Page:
LITTLE ROCK — Some members of Arkansas’ all-Republican congressional delegation voiced concerns Tuesday about the $4.1 trillion proposed budget President Donald Trump unveiled Tuesday.

Rep. Rick Crawford of Jonesboro praised some aspects of the proposal, saying in a statement that it “finally addresses our growing national debt while still prioritizing our armed forces,” but expressed concern about the proposed elimination of funding for several U.S. Department of Agriculture programs.

“The severe cuts to USDA programs don’t fully consider the current state of rural economies and the significant savings already generated by the last farm bill,” Crawford said.

“As the House of Representatives builds upon the administration’s budget blueprint, I will work with my colleagues on the House Agriculture Committee to advocate for producers and other programs vitally important to rural economies and a safe, reliable food source in the United States,” he said.

Rep. Steve Womack of Rogers said in an email, “The budget signals a desire to make needed reforms to major programs like SNAP and Medicaid, but ignores the primary drivers of the deficit and debt — runaway entitlement programs. Any attempt to balance the books of the federal government without addressing entitlement reform is unrealistic. Plus, banking on a sustained growth rate of 3 percent in the economy is dangerous assumption.”

Other members of the delegation chose to emphasize that the budget process is only at the beginning rather than stating an opinion of the president’s proposal.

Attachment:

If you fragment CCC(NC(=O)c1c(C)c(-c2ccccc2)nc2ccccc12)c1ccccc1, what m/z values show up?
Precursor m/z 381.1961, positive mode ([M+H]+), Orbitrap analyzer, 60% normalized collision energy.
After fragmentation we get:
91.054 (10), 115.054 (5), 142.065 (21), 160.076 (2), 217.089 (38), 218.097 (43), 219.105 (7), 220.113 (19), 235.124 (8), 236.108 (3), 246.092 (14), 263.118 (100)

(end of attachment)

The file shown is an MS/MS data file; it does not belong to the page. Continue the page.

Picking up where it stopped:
“President Trump’s budget is a blueprint for the administration’s priorities,” Sen. John Boozman said in an email. “This is only the beginning of the process. Congress has the power of the purse. I look forward to working with my colleagues on the Budget and Appropriations Committees to confront our national debt and evaluate our priorities to ensure we are meeting the needs of our country and spending tax dollars responsibly.”

Rep. French Hill of Little Rock said in a statement, “Arkansans and people across the country have made it clear they want Congress and our president to work together to produce a balanced budget.

“While this proposal provides some guidance on how the president wants to accomplish this, it is ultimately Congress that decides the federal spending priorities,” Hill said. “As we work through the budget process in the House, I remain committed to limited government that spurs innovation and economic growth, aids the most vulnerable parts of our population, and, most importantly, strengthens our national security.”

Spokespeople for Sen. Tom Cotton and Rep. Bruce Westerman of Hot Springs said Tuesday that Cotton and Westerman were still reviewing the president’s proposed budget plan.

The state Democratic Party issued a statement Tuesday blasting the budget proposal for, among other things, cutting $600 billion in Medicaid funding over 10 years, eliminating student loan subsidies, cutting $95 billion in highway funding and eliminating a crop insurance program.

“The Republicans are going after a majority of Arkansans with this proposal,” state Democratic Party Chairman and state Rep. Michael John Gray of Augusta said. “Our farmers rely on crop insurance programs, like the one that’s being axed by this proposal. In a time when the agricultural economy is already suffering, further cuts will do nothing but drive farmers further into bankruptcy. Those in agriculture, our No. 1 industry, will feel these cuts tremendously.”

Gray said that despite the cuts, the proposed budget plan would add $7.2 trillion to the national deficit according to the independent Tax Policy Center.

“This budget really shows Republicans’ priorities are with big corporations and not the people. We must prioritize our farmers, our families, our students, and our kids in this state, and this Republican proposal does the opposite,” he said.